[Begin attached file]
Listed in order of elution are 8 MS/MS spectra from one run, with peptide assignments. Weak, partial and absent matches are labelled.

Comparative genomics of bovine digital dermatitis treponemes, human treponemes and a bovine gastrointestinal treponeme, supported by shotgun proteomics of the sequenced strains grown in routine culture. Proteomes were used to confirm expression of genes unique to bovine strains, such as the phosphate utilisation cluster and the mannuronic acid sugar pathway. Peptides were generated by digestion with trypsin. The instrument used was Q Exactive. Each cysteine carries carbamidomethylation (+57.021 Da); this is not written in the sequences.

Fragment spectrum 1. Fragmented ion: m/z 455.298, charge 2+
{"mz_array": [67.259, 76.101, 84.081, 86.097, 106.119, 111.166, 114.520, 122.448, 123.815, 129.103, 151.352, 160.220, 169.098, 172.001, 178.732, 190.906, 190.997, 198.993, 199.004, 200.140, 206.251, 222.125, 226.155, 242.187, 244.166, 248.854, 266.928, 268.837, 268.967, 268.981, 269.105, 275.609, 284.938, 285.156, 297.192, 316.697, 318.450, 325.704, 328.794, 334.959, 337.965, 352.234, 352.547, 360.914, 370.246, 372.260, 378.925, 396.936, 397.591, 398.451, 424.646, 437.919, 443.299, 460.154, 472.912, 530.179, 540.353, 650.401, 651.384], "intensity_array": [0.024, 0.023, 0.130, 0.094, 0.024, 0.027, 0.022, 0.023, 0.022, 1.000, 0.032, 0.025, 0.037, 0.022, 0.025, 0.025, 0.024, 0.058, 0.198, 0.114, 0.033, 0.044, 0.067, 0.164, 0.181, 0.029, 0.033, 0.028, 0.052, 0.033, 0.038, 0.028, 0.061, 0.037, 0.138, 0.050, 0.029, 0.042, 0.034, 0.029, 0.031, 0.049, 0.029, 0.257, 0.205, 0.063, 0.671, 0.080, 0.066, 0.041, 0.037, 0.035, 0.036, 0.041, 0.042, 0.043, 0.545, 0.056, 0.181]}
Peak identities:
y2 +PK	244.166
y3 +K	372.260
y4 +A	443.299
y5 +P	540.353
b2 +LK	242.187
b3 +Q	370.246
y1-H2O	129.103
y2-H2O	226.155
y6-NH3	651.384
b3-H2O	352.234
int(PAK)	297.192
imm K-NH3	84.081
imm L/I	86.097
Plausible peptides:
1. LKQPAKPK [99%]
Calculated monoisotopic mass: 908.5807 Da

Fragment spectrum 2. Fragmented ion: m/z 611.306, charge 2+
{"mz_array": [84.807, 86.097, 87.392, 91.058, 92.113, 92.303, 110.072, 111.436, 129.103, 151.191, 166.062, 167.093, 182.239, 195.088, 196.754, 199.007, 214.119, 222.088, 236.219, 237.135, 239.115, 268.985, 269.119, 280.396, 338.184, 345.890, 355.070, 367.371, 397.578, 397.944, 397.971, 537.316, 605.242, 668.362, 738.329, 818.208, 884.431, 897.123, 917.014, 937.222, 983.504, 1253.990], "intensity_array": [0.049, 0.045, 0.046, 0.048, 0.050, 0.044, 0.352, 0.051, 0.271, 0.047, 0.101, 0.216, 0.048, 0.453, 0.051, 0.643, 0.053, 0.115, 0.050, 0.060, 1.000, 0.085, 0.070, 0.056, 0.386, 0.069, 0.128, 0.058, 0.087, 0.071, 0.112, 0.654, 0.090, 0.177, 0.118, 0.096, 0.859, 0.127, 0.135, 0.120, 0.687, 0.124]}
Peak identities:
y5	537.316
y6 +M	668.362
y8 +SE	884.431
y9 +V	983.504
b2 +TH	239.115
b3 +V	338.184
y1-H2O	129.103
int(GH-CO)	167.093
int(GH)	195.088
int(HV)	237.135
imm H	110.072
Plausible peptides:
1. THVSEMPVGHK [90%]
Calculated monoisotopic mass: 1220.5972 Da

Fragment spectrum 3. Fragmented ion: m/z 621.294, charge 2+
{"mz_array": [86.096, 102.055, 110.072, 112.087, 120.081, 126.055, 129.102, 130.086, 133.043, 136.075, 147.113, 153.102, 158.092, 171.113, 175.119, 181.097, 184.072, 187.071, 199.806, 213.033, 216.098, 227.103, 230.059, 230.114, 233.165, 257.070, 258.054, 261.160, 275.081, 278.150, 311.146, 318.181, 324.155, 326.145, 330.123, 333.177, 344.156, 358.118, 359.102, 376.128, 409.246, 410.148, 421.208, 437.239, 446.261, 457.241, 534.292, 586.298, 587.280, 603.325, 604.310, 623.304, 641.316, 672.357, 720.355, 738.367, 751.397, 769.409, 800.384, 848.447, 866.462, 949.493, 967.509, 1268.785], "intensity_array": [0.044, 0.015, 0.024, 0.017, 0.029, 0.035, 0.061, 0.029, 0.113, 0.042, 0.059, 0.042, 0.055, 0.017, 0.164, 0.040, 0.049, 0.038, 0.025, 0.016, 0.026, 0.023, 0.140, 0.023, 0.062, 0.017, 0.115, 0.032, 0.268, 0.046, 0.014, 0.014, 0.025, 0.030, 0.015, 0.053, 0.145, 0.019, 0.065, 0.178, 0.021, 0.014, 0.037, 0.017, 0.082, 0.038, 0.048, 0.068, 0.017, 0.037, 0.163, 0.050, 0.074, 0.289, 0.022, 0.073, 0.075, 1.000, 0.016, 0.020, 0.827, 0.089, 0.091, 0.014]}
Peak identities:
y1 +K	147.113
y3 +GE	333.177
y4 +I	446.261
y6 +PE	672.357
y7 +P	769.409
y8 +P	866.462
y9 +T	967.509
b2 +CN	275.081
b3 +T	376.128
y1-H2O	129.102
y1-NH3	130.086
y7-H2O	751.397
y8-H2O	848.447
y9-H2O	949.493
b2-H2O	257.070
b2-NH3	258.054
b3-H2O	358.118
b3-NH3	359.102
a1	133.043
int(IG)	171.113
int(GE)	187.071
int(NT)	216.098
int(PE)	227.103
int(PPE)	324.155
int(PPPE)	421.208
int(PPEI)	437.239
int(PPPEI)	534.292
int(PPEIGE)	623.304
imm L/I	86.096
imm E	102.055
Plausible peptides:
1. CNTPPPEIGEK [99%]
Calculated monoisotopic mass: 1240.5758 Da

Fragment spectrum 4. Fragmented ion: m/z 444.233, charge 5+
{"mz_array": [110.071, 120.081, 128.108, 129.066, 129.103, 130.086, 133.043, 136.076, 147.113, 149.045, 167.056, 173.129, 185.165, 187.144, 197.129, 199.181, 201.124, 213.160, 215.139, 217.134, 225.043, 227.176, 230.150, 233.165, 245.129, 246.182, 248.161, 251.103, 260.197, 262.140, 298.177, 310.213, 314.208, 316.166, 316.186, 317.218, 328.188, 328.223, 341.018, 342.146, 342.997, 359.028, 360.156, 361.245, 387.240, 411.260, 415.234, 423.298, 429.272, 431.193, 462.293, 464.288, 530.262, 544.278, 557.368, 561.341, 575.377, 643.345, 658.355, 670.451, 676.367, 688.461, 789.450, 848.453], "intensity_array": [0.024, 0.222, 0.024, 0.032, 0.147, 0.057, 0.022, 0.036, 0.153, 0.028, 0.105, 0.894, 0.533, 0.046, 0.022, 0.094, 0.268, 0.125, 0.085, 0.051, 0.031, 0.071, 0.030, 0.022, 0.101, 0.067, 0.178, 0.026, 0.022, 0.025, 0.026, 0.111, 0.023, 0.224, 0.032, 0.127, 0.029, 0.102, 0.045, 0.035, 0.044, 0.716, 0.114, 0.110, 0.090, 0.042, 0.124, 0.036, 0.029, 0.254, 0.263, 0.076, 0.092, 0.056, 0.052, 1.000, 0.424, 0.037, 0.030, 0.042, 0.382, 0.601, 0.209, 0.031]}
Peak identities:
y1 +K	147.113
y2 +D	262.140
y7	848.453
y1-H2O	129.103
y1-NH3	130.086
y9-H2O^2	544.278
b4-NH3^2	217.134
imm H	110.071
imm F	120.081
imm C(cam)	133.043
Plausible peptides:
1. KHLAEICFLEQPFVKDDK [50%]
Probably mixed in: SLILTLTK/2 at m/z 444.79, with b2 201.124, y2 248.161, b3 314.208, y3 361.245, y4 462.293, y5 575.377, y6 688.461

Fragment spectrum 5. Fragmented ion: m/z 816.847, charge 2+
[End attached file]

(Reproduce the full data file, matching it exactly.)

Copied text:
Listed in order of elution are 8 MS/MS spectra from one run, with peptide assignments. Weak, partial and absent matches are labelled.

Comparative genomics of bovine digital dermatitis treponemes, human treponemes and a bovine gastrointestinal treponeme, supported by shotgun proteomics of the sequenced strains grown in routine culture. Proteomes were used to confirm expression of genes unique to bovine strains, such as the phosphate utilisation cluster and the mannuronic acid sugar pathway. Peptides were generated by digestion with trypsin. The instrument used was Q Exactive. Each cysteine carries carbamidomethylation (+57.021 Da); this is not written in the sequences.

Fragment spectrum 1. Fragmented ion: m/z 455.298, charge 2+
{"mz_array": [67.259, 76.101, 84.081, 86.097, 106.119, 111.166, 114.520, 122.448, 123.815, 129.103, 151.352, 160.220, 169.098, 172.001, 178.732, 190.906, 190.997, 198.993, 199.004, 200.140, 206.251, 222.125, 226.155, 242.187, 244.166, 248.854, 266.928, 268.837, 268.967, 268.981, 269.105, 275.609, 284.938, 285.156, 297.192, 316.697, 318.450, 325.704, 328.794, 334.959, 337.965, 352.234, 352.547, 360.914, 370.246, 372.260, 378.925, 396.936, 397.591, 398.451, 424.646, 437.919, 443.299, 460.154, 472.912, 530.179, 540.353, 650.401, 651.384], "intensity_array": [0.024, 0.023, 0.130, 0.094, 0.024, 0.027, 0.022, 0.023, 0.022, 1.000, 0.032, 0.025, 0.037, 0.022, 0.025, 0.025, 0.024, 0.058, 0.198, 0.114, 0.033, 0.044, 0.067, 0.164, 0.181, 0.029, 0.033, 0.028, 0.052, 0.033, 0.038, 0.028, 0.061, 0.037, 0.138, 0.050, 0.029, 0.042, 0.034, 0.029, 0.031, 0.049, 0.029, 0.257, 0.205, 0.063, 0.671, 0.080, 0.066, 0.041, 0.037, 0.035, 0.036, 0.041, 0.042, 0.043, 0.545, 0.056, 0.181]}
Peak identities:
y2 +PK	244.166
y3 +K	372.260
y4 +A	443.299
y5 +P	540.353
b2 +LK	242.187
b3 +Q	370.246
y1-H2O	129.103
y2-H2O	226.155
y6-NH3	651.384
b3-H2O	352.234
int(PAK)	297.192
imm K-NH3	84.081
imm L/I	86.097
Plausible peptides:
1. LKQPAKPK [99%]
Calculated monoisotopic mass: 908.5807 Da

Fragment spectrum 2. Fragmented ion: m/z 611.306, charge 2+
{"mz_array": [84.807, 86.097, 87.392, 91.058, 92.113, 92.303, 110.072, 111.436, 129.103, 151.191, 166.062, 167.093, 182.239, 195.088, 196.754, 199.007, 214.119, 222.088, 236.219, 237.135, 239.115, 268.985, 269.119, 280.396, 338.184, 345.890, 355.070, 367.371, 397.578, 397.944, 397.971, 537.316, 605.242, 668.362, 738.329, 818.208, 884.431, 897.123, 917.014, 937.222, 983.504, 1253.990], "intensity_array": [0.049, 0.045, 0.046, 0.048, 0.050, 0.044, 0.352, 0.051, 0.271, 0.047, 0.101, 0.216, 0.048, 0.453, 0.051, 0.643, 0.053, 0.115, 0.050, 0.060, 1.000, 0.085, 0.070, 0.056, 0.386, 0.069, 0.128, 0.058, 0.087, 0.071, 0.112, 0.654, 0.090, 0.177, 0.118, 0.096, 0.859, 0.127, 0.135, 0.120, 0.687, 0.124]}
Peak identities:
y5	537.316
y6 +M	668.362
y8 +SE	884.431
y9 +V	983.504
b2 +TH	239.115
b3 +V	338.184
y1-H2O	129.103
int(GH-CO)	167.093
int(GH)	195.088
int(HV)	237.135
imm H	110.072
Plausible peptides:
1. THVSEMPVGHK [90%]
Calculated monoisotopic mass: 1220.5972 Da

Fragment spectrum 3. Fragmented ion: m/z 621.294, charge 2+
{"mz_array": [86.096, 102.055, 110.072, 112.087, 120.081, 126.055, 129.102, 130.086, 133.043, 136.075, 147.113, 153.102, 158.092, 171.113, 175.119, 181.097, 184.072, 187.071, 199.806, 213.033, 216.098, 227.103, 230.059, 230.114, 233.165, 257.070, 258.054, 261.160, 275.081, 278.150, 311.146, 318.181, 324.155, 326.145, 330.123, 333.177, 344.156, 358.118, 359.102, 376.128, 409.246, 410.148, 421.208, 437.239, 446.261, 457.241, 534.292, 586.298, 587.280, 603.325, 604.310, 623.304, 641.316, 672.357, 720.355, 738.367, 751.397, 769.409, 800.384, 848.447, 866.462, 949.493, 967.509, 1268.785], "intensity_array": [0.044, 0.015, 0.024, 0.017, 0.029, 0.035, 0.061, 0.029, 0.113, 0.042, 0.059, 0.042, 0.055, 0.017, 0.164, 0.040, 0.049, 0.038, 0.025, 0.016, 0.026, 0.023, 0.140, 0.023, 0.062, 0.017, 0.115, 0.032, 0.268, 0.046, 0.014, 0.014, 0.025, 0.030, 0.015, 0.053, 0.145, 0.019, 0.065, 0.178, 0.021, 0.014, 0.037, 0.017, 0.082, 0.038, 0.048, 0.068, 0.017, 0.037, 0.163, 0.050, 0.074, 0.289, 0.022, 0.073, 0.075, 1.000, 0.016, 0.020, 0.827, 0.089, 0.091, 0.014]}
Peak identities:
y1 +K	147.113
y3 +GE	333.177
y4 +I	446.261
y6 +PE	672.357
y7 +P	769.409
y8 +P	866.462
y9 +T	967.509
b2 +CN	275.081
b3 +T	376.128
y1-H2O	129.102
y1-NH3	130.086
y7-H2O	751.397
y8-H2O	848.447
y9-H2O	949.493
b2-H2O	257.070
b2-NH3	258.054
b3-H2O	358.118
b3-NH3	359.102
a1	133.043
int(IG)	171.113
int(GE)	187.071
int(NT)	216.098
int(PE)	227.103
int(PPE)	324.155
int(PPPE)	421.208
int(PPEI)	437.239
int(PPPEI)	534.292
int(PPEIGE)	623.304
imm L/I	86.096
imm E	102.055
Plausible peptides:
1. CNTPPPEIGEK [99%]
Calculated monoisotopic mass: 1240.5758 Da

Fragment spectrum 4. Fragmented ion: m/z 444.233, charge 5+
{"mz_array": [110.071, 120.081, 128.108, 129.066, 129.103, 130.086, 133.043, 136.076, 147.113, 149.045, 167.056, 173.129, 185.165, 187.144, 197.129, 199.181, 201.124, 213.160, 215.139, 217.134, 225.043, 227.176, 230.150, 233.165, 245.129, 246.182, 248.161, 251.103, 260.197, 262.140, 298.177, 310.213, 314.208, 316.166, 316.186, 317.218, 328.188, 328.223, 341.018, 342.146, 342.997, 359.028, 360.156, 361.245, 387.240, 411.260, 415.234, 423.298, 429.272, 431.193, 462.293, 464.288, 530.262, 544.278, 557.368, 561.341, 575.377, 643.345, 658.355, 670.451, 676.367, 688.461, 789.450, 848.453], "intensity_array": [0.024, 0.222, 0.024, 0.032, 0.147, 0.057, 0.022, 0.036, 0.153, 0.028, 0.105, 0.894, 0.533, 0.046, 0.022, 0.094, 0.268, 0.125, 0.085, 0.051, 0.031, 0.071, 0.030, 0.022, 0.101, 0.067, 0.178, 0.026, 0.022, 0.025, 0.026, 0.111, 0.023, 0.224, 0.032, 0.127, 0.029, 0.102, 0.045, 0.035, 0.044, 0.716, 0.114, 0.110, 0.090, 0.042, 0.124, 0.036, 0.029, 0.254, 0.263, 0.076, 0.092, 0.056, 0.052, 1.000, 0.424, 0.037, 0.030, 0.042, 0.382, 0.601, 0.209, 0.031]}
Peak identities:
y1 +K	147.113
y2 +D	262.140
y7	848.453
y1-H2O	129.103
y1-NH3	130.086
y9-H2O^2	544.278
b4-NH3^2	217.134
imm H	110.071
imm F	120.081
imm C(cam)	133.043
Plausible peptides:
1. KHLAEICFLEQPFVKDDK [50%]
Probably mixed in: SLILTLTK/2 at m/z 444.79, with b2 201.124, y2 248.161, b3 314.208, y3 361.245, y4 462.293, y5 575.377, y6 688.461

Fragment spectrum 5. Fragmented ion: m/z 816.847, charge 2+